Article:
U.S. SECURITIES AND EXCHANGE COMMISSION
Litigation Release No. 23081 / September 10, 2014
Securities and Exchange Commission v. Heart Tronics, Inc., et al., Civil Action No. SACV11-1962-JVS (C.D. Cal. filed Dec. 15, 2011)
SEC Settles Fraud Charges Against Former Heart Tronics CEO and Former Registered Representative.
The Securities and Exchange Commission today announced that J. Rowland Perkins, II and Mark C. Nevdahl have settled charges arising out of their involvement with Heart Tronics, Inc., a microcap company formerly known as Signalife, Inc. that the SEC has alleged engaged in a series of frauds between 2006 and 2009. As part of the settlement, Perkins will pay a penalty of $42,500 and is now barred for three years from serving as an officer or director of a public company or engaging in an offering of penny stock. He also consented to the full injunctive relief sought by the SEC. Nevdahl, in his settlement, will pay a civil penalty of $13,000 and was ordered to cease and desist from aiding or abetting or committing any future violations. Nevdahl also was suspended for six months from associating with certain regulated entities and from participating in any offering of penny stock. The SEC’s litigation against Heart Tronics, its co-CEO, Willie Gault, and a former attorney, Mitchell Stein, is continuing. Stein is currently incarcerated while awaiting sentencing, after a jury returned a verdict in May 2013 convicting him of fourteen felonies for his role.
According to the SEC’s complaint, Perkins, acting as CEO in 2008, signed and certified pursuant to the Sarbanes-Oxley Act of 2002 three quarterly reports Heart Tronics filed with the SEC that contained material misstatements about the company’s sales orders, potential customers, and internal accounting and disclosure controls. The SEC alleged, among other things, that Perkins knew of significant red flags indicating that Heart Tronics’ purported sales orders in 2007 and 2008 were fictional yet allowed the orders to be publicly disclosed without taking adequate steps to determine their validity. Neither admitting nor denying the SEC’s allegations, Perkins consented to a final judgment ordering him to pay a civil penalty of $42,500 and enjoining him from violating Sections 10(b) and 13(b)(5) of the Securities Exchange Act of 1934 and Rules 10b-5 and 13a-14 thereunder, or aiding and abetting violations of Exchange Act Section 13(b)2)(B). He also consented to court-imposed, three-year officer and director and penny stock bars. The court entered a final judgment against Perkins on September 4, 2014.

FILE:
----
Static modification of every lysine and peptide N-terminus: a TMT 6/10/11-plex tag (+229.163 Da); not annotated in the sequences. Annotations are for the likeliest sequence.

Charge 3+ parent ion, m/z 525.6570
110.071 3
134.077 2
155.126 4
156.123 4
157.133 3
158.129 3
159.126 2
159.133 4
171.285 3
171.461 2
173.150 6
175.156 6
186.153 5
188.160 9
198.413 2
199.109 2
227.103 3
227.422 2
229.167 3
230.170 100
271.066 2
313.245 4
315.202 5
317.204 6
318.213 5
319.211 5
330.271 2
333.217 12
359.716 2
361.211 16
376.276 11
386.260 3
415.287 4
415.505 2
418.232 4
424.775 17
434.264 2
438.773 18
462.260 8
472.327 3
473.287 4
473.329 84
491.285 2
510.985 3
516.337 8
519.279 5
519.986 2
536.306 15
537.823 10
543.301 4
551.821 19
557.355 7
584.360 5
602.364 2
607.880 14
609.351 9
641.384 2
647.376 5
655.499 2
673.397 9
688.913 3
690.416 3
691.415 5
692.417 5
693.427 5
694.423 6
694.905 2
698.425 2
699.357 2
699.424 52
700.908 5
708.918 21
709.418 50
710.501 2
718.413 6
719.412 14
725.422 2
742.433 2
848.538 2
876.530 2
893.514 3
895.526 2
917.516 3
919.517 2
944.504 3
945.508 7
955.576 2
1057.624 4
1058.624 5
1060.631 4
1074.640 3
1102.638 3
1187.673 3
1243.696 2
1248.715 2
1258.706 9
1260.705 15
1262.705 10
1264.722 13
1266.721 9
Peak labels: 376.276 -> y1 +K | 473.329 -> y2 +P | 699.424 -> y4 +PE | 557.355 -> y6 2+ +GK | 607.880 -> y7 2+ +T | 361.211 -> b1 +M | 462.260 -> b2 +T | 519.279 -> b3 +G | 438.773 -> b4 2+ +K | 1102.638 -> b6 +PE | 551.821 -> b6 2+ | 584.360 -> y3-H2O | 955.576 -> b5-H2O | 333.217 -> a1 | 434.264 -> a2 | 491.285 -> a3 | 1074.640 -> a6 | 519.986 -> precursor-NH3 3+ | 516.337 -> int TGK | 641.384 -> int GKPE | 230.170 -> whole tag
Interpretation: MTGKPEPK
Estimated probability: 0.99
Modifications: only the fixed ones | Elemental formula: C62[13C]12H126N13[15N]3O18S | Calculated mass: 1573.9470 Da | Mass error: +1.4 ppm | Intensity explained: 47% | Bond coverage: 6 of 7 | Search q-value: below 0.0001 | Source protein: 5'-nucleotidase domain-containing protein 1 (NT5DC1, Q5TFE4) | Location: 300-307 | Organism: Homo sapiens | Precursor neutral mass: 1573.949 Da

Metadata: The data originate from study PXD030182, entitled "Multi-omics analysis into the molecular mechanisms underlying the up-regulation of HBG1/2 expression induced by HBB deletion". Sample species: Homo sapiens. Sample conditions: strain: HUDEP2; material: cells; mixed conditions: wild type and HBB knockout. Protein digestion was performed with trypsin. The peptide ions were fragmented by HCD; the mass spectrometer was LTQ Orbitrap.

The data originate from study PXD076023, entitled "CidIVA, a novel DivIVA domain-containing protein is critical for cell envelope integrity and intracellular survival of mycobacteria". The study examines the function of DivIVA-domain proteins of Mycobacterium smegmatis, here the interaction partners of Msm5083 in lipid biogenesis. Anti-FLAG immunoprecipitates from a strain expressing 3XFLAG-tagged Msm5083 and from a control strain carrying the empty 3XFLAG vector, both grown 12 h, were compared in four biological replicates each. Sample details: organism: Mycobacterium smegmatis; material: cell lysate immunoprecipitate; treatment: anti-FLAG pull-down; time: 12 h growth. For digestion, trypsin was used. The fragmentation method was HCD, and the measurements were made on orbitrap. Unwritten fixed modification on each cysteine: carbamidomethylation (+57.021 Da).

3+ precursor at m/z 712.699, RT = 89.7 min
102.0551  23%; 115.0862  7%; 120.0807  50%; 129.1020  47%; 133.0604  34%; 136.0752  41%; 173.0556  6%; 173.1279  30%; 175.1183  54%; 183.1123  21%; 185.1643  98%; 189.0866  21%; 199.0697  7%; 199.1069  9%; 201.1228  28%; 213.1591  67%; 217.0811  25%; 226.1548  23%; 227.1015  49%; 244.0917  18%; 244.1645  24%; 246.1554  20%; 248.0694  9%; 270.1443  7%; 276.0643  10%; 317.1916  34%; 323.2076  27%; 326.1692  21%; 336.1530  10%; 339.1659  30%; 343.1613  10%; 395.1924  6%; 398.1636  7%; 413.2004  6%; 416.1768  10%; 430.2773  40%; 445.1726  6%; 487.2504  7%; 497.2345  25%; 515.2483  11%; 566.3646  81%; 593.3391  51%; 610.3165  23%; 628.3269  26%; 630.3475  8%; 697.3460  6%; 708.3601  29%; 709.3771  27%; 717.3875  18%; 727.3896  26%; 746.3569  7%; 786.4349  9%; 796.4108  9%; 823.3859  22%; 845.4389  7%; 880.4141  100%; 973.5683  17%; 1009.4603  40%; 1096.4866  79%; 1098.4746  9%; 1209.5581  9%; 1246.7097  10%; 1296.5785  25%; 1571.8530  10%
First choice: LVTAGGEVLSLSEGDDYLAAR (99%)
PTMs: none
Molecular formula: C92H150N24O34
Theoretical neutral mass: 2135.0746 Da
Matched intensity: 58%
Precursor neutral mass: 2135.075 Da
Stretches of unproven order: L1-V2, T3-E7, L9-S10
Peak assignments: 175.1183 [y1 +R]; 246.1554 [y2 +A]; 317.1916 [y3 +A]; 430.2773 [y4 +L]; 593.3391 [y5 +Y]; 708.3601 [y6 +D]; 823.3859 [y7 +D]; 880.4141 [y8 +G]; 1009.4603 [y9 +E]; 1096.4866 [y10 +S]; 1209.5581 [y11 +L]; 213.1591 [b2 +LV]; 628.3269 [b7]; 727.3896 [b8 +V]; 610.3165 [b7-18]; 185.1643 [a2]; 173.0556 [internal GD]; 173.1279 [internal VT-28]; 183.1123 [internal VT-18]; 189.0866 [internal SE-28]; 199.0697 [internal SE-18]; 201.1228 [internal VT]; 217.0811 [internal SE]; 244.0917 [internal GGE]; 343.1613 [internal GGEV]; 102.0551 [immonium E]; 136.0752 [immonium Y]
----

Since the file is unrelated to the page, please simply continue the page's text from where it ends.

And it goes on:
The SEC’s complaint also alleged that Nevdahl, who, at the time, was a registered representative of an SEC-registered broker-dealer, served as the trustee for a number of nominee accounts and blind trusts that Mitchell Stein and his wife used to secretly and unlawfully sell millions of dollars’ worth of Heart Tronics stock. According to the complaint, the trusts were designed to create the façade that the shares were under the control of Nevdahl as an independent trustee, but Nevdahl met the Steins’ regular demands for cash by continually selling Heart Tronics stock on the public market and in transactions negotiated by Stein. Without either admitting or denying the SEC’s allegations, Nevdahl consented to pay a penalty of $13,000 to resolve the SEC’s action. Nevdahl also consented to the institution and settlement of administrative cease-and-desist proceedings in which the SEC issued an order finding that he willfully violated Section 17(a)(3) of the Securities Act, ordering him to cease and desist from aiding or abetting or committing any future violations, and suspending him from participation in any penny stock offering for a period of six months. The order also suspended Nevdahl for six months from associating with any broker, dealer, investment adviser, municipal securities dealer, municipal advisor, transfer agent, or nationally recognized statistical organization, and from serving or acting as an employee, officer, director, member of an advisory board, investment adviser or depositor of, or principal underwriter for, a registered investment company. The court entered a final judgment against Nevdahl on August 29, 2014, and the Commission issued its Order on September 5, 2014.
For further information, see Litigation Release No. 22204 (Dec. 20, 2011).